Ernest sucked his teeth. They drove to two other filling stations and heard the same story. The only place with petrol was at the Kwame Nkrumah Circle, an attendant told them at the last place.

    Lizzie saw a line of cars snake out of the station. It wasn’t even a line. It was chaos as taxi drivers tried to cut in. Lizzie felt ashamed. But only fleetingly. Every minute they spent in the queue delayed the moment of arrival in Adukrom No. 2.

    “This is exactly what I was trying to avoid,” Ernest said.

    “Sorry,” Lizzie said. She turned round. She made sure the children were well dressed especially for today—Akua Afriyie and Naa Tsoo in their matching yellow A-line dresses and the boys in their button-down white shirts and tan trousers. “You all look lovely,” she said to them.

    “Thank you,” they chorused.

    “I still don’t understand, Mamaa,” Akua Afriyie said, “why I had to wear the same dress as Naa Tsoo.”

    “Because she likes you and wants to be just like you,” Lizzie said.

    “But she’s eight and I’m ten. We can’t wear the same things.”

    “Akua, it’s too late to complain now.” Lizzie looked forward, avoiding Ernest’s eyes. She could feel the hostility emanating from him, like the heat in the air on a harmattan afternoon. The car ahead of them inched forward. Ernest closed the gap. Tsotsoo gurgled. Lizzie rocked her. She felt the muggy heat rising the longer they stayed in the queue. “Maybe there’ll be petrol along the way,” she said.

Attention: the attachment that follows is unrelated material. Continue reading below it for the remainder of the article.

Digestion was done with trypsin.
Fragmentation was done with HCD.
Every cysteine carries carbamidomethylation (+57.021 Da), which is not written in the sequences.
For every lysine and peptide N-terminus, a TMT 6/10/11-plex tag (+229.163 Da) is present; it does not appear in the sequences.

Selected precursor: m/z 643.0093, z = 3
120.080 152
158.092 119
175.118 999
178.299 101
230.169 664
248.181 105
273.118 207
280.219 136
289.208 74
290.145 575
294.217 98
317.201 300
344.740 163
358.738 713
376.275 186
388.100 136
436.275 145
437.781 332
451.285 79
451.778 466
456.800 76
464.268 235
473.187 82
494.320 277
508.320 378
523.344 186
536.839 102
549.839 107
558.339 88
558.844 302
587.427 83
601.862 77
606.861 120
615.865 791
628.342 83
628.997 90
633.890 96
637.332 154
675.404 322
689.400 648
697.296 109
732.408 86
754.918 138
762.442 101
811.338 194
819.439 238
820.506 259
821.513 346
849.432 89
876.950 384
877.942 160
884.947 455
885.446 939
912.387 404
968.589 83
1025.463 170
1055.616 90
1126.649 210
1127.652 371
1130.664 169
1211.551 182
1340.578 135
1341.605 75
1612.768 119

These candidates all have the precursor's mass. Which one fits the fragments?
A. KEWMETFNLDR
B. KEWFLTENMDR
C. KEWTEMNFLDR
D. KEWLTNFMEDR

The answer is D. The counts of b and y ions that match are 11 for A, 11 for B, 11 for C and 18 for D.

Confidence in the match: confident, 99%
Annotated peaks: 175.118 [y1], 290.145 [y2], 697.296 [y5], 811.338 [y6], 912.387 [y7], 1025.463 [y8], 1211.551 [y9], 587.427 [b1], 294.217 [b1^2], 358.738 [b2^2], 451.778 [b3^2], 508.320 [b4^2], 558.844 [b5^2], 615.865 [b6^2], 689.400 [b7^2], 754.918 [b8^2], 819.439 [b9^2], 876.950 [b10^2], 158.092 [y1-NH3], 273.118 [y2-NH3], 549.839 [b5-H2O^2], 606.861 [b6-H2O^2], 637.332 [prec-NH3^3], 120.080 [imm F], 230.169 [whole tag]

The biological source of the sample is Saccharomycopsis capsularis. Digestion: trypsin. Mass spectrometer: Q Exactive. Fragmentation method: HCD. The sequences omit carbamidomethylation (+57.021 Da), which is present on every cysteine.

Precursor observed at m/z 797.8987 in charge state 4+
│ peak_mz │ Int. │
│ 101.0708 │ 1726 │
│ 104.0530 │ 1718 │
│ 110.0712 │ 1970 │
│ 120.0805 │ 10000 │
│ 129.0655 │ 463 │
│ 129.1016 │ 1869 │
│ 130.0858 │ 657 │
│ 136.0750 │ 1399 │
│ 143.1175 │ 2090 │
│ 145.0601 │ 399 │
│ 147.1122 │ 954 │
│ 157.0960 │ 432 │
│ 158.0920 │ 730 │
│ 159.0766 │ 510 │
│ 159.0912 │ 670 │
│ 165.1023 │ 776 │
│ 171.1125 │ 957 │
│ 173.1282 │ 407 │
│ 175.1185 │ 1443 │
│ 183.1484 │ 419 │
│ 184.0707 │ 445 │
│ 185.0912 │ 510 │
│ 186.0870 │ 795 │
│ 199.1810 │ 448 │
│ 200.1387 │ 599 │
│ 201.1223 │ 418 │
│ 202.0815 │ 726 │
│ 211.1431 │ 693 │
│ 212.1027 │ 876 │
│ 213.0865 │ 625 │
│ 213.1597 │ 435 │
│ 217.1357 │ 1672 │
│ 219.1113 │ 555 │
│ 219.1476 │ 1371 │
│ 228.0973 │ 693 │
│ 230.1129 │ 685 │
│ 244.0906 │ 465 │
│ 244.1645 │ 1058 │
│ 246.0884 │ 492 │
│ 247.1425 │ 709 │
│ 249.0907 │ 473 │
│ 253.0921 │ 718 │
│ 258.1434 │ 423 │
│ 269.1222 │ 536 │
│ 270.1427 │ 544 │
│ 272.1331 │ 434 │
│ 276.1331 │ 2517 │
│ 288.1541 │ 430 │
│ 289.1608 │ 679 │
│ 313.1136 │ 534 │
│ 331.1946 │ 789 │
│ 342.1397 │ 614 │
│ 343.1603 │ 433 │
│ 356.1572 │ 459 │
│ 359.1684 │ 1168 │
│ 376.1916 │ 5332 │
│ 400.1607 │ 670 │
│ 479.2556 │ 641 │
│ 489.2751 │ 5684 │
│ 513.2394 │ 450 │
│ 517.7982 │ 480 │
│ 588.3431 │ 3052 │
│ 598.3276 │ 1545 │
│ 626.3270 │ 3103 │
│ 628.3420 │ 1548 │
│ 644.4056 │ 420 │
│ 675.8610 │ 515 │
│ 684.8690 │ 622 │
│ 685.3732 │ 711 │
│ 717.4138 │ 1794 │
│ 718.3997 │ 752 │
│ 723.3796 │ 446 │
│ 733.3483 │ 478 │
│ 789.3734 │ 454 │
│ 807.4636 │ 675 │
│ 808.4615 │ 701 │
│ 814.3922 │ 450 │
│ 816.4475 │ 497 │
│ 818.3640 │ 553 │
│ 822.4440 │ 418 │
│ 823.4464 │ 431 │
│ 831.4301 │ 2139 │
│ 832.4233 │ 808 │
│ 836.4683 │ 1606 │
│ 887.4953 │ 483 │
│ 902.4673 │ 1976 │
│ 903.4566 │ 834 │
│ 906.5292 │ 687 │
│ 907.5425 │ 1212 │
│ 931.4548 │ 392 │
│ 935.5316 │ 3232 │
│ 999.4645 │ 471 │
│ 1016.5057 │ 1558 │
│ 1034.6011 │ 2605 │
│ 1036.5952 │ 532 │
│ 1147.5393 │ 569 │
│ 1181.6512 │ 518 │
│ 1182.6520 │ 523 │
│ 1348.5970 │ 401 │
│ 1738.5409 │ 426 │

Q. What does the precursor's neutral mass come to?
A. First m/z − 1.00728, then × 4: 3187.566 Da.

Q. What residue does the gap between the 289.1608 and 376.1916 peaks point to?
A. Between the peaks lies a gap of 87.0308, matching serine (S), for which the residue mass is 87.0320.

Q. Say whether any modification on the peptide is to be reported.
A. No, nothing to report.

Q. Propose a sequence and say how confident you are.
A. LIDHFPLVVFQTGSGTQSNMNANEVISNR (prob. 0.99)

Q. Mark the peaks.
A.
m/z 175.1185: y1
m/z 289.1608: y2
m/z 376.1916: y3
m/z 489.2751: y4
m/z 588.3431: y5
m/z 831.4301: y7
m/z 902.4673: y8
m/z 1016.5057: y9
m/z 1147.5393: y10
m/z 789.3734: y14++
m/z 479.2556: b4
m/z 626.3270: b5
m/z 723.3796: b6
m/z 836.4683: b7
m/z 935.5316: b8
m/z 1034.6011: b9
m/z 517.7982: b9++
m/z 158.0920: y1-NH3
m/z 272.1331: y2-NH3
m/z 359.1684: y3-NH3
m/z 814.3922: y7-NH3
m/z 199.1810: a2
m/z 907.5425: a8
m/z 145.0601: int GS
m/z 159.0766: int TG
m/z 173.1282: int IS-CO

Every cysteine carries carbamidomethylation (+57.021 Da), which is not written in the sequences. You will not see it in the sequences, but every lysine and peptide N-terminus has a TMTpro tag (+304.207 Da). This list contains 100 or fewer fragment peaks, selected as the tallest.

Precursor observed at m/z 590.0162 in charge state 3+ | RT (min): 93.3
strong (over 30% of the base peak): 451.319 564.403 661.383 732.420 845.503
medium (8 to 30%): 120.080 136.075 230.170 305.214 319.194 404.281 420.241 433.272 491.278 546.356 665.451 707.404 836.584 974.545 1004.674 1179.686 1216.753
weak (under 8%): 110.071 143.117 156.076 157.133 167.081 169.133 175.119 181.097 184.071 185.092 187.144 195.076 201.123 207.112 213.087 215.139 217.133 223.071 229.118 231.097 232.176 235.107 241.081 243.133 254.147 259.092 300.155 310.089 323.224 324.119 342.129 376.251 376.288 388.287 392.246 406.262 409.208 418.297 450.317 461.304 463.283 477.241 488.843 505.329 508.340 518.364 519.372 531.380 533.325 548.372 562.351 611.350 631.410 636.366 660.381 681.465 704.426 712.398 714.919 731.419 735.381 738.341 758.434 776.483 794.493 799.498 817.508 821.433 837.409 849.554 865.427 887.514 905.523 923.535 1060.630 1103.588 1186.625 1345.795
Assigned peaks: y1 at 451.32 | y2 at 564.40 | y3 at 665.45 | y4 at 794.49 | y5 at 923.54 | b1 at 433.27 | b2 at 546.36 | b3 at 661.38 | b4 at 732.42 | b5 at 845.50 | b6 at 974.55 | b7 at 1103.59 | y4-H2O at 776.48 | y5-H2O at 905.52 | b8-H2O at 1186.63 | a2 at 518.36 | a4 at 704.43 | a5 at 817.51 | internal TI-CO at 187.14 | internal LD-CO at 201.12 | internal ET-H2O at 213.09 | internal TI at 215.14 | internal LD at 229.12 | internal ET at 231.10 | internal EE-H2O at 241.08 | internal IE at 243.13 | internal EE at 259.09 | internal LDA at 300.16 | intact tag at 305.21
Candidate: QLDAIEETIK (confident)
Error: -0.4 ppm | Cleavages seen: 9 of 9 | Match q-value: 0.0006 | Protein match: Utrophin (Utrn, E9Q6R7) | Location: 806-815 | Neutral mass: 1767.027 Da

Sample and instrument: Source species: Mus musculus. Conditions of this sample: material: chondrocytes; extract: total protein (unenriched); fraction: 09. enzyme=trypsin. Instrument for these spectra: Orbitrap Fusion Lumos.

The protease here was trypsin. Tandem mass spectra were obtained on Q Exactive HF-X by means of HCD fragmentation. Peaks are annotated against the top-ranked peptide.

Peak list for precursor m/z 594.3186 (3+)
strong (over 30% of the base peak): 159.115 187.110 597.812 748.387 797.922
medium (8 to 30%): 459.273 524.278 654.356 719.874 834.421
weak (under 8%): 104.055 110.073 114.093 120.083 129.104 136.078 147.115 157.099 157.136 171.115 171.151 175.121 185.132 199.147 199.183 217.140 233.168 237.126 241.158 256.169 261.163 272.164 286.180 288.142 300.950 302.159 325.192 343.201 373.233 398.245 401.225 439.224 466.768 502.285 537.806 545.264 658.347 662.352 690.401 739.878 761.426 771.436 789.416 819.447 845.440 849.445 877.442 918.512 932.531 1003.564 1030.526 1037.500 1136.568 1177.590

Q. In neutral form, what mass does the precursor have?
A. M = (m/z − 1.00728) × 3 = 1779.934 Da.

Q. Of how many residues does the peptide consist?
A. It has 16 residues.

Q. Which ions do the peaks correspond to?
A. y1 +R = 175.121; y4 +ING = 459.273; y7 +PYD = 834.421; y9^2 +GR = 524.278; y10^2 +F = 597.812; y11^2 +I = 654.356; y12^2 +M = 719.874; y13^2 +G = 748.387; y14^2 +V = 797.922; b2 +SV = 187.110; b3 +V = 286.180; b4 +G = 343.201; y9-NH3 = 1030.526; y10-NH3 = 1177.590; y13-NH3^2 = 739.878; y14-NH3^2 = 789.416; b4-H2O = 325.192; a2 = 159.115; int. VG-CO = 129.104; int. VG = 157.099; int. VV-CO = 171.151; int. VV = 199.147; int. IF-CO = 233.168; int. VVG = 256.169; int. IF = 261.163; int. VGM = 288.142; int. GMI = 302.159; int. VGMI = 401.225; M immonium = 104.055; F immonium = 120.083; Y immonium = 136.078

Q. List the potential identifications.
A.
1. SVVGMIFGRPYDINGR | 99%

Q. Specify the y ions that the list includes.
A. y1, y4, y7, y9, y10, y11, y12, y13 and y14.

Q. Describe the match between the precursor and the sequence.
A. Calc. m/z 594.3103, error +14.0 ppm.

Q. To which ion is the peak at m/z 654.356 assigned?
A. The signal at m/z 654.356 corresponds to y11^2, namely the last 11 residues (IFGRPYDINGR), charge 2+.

“I’m not taking any chances,” Ernest snapped at her.

    By the time they’d filled up it was a quarter past ten.

    “All right, gang,” Ernest said, “to Adukrom No. 2 we go!”

    Lizzie looked at him. She was amazed at how fast his mood switched. Maybe it was her fault, taking him away from Gertrude.

    He drove along Nsawam Road, parts of which had been washed away by the recent flooding in Accra. The Pontiac bumped in and out of a huge crack in the earth. Tsotsoo wailed.